August 1 2014 Latest news:
Monday, March 10, 2014
An influential local authority official who helped to bring the University of East Anglia to Norwich, Gordon Tilsley, has died aged 96.
In his 21 years as town clerk of Norwich, the international airport became a reality and the Theatre Royal was bought by the city council – preventing its closure and conversion of the 210-year-old site into a bingo hall.
A long-serving chairman of Norwich Churches Trust, he was also a trustee of the Norfolk and Norwich Festival for 21 years.
Mr Tilsley, who retired as chief executive of Norwich City Council in September 1980, oversaw major slum clearances and a massive council house building programme.
He was a key figure in the creation of UEA. His first report, signed as town clerk in January 1959, was on the prospects of having a university in Norwich. Fortunately, the then corporation owned the perfect site – at Earlham, the site of a municipal golf course.
When he came to Norwich in 1949 as senior solicitor, having worked in Lincoln, one of his first tasks was to help direct slum clearance programmes. Norwich had slums in abundance and only 8,500 council houses. It had no tower blocks, office blocks, university, airport, Bowthorpe development, civic theatre or links with foreign cities. When he retired, the council had a total of more than 24,000 homes.
Born in Wolverhampton, Gordon Greenway Tilsley attended the local grammar school before going to Birmingham University and Trinity Hall, Cambridge, where he took first class honours in law.
Articled to West Bromwich County Borough Council for two years, his first job after the Second World War was assistant solicitor to Lincoln City Council for two years. During the war, he had served in the Friends’ Ambulance Unit, a Quaker organisation, and was in the Middle East, Italy and Greece.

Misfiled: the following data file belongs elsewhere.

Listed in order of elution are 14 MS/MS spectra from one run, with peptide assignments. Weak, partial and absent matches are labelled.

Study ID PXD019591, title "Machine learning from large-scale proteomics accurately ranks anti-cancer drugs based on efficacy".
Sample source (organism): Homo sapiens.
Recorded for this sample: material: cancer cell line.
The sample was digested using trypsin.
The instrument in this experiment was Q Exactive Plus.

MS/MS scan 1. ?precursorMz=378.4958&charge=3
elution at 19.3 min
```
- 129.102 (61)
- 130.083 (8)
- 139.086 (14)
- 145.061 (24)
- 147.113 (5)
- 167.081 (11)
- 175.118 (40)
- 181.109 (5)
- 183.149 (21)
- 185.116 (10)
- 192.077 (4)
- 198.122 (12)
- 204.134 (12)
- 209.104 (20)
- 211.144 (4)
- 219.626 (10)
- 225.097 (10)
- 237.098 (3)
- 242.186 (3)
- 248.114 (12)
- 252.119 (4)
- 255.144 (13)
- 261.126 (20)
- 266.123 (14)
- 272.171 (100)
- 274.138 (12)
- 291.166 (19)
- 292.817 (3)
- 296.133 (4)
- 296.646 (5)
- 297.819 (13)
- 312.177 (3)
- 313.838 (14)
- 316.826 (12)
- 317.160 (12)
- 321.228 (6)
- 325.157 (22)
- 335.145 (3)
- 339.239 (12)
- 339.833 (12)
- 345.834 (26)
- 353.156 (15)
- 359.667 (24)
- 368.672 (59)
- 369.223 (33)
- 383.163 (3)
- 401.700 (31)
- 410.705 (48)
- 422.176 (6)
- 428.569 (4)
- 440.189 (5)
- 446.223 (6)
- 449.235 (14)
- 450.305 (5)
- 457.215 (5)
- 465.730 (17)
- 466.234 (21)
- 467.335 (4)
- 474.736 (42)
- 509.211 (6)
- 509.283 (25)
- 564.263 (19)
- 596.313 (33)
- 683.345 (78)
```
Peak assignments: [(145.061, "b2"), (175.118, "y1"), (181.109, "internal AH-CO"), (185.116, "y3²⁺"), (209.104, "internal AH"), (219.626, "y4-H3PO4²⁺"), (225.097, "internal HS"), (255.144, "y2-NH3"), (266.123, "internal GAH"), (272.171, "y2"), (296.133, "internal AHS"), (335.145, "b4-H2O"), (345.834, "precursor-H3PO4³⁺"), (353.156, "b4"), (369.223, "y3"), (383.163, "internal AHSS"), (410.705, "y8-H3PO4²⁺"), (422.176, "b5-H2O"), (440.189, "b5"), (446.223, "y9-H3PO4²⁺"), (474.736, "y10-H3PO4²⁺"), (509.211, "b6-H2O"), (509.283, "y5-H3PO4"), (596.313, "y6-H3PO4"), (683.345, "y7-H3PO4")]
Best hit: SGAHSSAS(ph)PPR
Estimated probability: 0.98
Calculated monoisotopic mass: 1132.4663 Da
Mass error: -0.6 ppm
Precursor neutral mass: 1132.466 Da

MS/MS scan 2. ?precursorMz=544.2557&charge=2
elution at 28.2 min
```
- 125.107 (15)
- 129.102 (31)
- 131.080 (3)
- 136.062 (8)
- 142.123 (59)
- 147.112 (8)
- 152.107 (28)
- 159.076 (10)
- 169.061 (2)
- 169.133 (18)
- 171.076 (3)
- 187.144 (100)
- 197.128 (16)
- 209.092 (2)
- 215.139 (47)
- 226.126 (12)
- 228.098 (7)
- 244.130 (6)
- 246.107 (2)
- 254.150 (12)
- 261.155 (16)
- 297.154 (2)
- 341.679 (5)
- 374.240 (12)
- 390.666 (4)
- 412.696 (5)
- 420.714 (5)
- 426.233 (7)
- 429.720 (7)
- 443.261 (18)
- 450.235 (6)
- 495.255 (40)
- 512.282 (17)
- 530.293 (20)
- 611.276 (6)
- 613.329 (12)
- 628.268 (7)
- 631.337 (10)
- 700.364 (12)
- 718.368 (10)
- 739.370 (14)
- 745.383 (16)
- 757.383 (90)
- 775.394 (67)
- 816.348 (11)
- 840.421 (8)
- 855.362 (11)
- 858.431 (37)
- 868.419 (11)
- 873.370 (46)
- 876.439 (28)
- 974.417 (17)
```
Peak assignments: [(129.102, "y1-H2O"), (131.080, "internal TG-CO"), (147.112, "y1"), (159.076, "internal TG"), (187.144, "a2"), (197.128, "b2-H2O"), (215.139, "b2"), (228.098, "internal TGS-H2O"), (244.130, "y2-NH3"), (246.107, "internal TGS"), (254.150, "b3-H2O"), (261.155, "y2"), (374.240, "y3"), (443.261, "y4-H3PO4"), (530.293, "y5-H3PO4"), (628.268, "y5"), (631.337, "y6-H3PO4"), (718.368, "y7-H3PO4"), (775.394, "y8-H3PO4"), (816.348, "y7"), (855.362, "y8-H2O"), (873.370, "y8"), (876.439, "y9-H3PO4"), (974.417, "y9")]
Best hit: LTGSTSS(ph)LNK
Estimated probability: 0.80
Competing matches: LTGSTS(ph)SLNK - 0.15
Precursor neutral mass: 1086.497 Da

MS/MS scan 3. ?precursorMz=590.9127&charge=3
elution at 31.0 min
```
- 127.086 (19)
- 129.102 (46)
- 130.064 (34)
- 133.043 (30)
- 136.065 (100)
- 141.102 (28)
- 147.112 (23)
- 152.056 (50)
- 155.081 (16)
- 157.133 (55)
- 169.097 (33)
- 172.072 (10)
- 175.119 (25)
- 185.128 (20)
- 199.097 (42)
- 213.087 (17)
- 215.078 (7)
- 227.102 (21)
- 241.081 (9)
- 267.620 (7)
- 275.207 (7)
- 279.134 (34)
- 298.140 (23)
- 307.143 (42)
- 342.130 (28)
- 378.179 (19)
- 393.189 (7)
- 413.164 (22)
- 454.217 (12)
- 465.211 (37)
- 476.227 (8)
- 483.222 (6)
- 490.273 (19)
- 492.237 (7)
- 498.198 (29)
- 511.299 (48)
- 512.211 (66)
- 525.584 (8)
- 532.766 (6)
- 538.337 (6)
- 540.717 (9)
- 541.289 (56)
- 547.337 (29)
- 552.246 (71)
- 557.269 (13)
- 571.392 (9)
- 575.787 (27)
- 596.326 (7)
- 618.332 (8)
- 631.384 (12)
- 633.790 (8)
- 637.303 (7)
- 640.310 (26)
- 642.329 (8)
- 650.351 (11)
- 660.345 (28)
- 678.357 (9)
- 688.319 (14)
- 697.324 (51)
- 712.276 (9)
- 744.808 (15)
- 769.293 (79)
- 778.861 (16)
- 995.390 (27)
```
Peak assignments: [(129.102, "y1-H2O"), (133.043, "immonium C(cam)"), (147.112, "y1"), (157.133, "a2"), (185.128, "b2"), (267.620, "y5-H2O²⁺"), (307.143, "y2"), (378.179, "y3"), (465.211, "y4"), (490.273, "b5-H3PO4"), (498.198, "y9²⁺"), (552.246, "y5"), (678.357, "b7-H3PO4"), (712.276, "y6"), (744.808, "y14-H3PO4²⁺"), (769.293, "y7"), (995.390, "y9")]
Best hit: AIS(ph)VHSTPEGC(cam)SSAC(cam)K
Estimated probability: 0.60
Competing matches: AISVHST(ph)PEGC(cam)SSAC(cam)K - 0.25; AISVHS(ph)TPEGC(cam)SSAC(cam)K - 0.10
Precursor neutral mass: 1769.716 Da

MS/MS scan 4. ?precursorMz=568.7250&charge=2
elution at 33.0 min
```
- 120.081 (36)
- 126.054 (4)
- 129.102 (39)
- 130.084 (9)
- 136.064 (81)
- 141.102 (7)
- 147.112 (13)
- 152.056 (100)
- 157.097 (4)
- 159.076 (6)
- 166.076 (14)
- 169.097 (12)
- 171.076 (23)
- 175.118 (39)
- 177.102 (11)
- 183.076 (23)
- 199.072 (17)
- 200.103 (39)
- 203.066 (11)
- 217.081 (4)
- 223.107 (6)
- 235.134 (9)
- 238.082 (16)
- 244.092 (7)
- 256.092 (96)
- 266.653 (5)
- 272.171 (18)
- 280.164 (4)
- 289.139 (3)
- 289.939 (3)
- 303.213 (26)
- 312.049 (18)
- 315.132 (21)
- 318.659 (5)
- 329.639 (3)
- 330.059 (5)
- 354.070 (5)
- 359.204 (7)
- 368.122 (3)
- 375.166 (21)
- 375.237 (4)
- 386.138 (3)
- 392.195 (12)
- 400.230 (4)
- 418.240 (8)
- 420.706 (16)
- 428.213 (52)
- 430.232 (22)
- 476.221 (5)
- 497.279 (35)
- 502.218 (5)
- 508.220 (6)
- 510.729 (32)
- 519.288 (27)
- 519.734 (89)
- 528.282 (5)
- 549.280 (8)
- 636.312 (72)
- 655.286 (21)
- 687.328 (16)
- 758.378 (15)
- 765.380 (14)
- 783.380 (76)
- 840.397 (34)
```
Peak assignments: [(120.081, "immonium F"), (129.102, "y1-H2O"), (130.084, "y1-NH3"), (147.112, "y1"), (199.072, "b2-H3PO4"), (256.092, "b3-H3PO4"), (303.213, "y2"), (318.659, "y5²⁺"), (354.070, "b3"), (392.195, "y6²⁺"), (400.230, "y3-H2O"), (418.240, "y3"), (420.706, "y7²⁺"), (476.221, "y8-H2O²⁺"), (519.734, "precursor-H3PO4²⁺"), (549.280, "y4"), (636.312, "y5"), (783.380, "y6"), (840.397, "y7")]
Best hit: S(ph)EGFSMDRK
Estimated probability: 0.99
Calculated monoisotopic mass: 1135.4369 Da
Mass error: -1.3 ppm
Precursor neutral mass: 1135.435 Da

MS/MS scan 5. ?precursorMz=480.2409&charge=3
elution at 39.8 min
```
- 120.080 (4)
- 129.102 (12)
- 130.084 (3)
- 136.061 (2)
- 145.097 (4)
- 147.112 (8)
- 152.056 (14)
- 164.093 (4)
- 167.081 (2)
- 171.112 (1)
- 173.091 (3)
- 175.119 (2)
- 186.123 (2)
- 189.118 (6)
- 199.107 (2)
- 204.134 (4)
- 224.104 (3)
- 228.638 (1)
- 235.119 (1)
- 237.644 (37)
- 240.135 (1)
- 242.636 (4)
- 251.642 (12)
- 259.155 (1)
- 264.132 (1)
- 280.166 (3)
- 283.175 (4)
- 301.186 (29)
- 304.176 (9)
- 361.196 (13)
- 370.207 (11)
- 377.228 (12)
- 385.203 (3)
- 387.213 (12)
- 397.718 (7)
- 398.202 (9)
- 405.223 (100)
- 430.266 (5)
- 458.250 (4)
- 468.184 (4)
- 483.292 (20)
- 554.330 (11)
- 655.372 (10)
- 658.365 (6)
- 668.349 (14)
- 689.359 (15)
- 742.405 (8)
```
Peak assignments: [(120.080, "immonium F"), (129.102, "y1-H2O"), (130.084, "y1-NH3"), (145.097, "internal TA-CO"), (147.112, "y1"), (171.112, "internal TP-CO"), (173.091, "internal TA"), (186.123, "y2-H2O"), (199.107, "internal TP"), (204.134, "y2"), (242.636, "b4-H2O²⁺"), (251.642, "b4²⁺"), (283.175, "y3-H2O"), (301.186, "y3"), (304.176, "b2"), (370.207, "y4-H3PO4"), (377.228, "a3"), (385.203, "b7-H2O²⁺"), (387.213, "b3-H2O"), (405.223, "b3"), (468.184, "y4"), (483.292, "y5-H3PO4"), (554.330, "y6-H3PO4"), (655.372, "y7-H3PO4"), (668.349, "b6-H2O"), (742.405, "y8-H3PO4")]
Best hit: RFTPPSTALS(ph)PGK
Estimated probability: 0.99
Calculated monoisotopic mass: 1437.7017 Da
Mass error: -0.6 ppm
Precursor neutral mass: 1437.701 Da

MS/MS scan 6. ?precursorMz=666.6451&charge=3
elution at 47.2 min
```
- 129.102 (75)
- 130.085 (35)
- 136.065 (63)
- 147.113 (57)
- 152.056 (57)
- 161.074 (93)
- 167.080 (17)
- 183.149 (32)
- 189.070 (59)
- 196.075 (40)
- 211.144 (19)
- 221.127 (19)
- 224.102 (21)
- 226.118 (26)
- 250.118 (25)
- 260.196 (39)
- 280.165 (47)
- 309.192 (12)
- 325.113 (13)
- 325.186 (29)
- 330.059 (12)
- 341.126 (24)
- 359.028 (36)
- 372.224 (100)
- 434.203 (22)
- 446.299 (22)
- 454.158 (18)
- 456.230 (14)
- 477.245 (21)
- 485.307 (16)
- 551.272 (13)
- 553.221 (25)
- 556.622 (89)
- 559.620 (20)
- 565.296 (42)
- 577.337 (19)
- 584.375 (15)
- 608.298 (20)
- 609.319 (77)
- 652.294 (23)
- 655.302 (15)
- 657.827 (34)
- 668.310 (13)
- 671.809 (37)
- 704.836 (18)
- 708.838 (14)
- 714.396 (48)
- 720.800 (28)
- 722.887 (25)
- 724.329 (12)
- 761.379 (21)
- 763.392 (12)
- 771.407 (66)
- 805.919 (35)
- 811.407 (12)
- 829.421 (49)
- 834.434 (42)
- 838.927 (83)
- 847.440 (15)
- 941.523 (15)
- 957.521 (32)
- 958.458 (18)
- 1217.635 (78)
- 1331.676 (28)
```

In 1950, he was promoted to Norwich’s deputy town clerk, and in January 1959 became town clerk. After local government reorganisation in 1974, he became chief executive but still retained the dignity title of town clerk. In 1978, he was made OBE in the Queen’s Birthday Honours.
When proposals for a university in Norwich were proposed as a memorial after the First World War and then again after the Second World War, it was abandoned for lack of local financial support. When the proposal was revived in 1958, it fell on fertile ground. Apparently, some of the earliest meetings to plan the university were held in Park Lane Methodist Church, which Mr Tilsley attended. After the service, Lord Mackintosh and Sir Lincoln Ralphs, then county education officer, met to plan a campaign to establish the university.
Mr Tilsley became secretary to the university promotion committee and a formal submission was made in December 1959. After the UEA had been one of the first three among the seven new universities, he was secretary to the executive committee. It was part of his vision that he understood Norwich’s ancient charter status made it legally possible to innovate and carry out tasks denied to other local authorities.
In February 1981, he received an honorary degree, Doctor of Civil Law, from the UEA alongside the novelist Iris Murdoch.
The university’s public orator, Dr Randall Baker, at the degree congregation, said: “No one has done more to help establish and support the university and we owe him a long-overdue debt of gratitude.”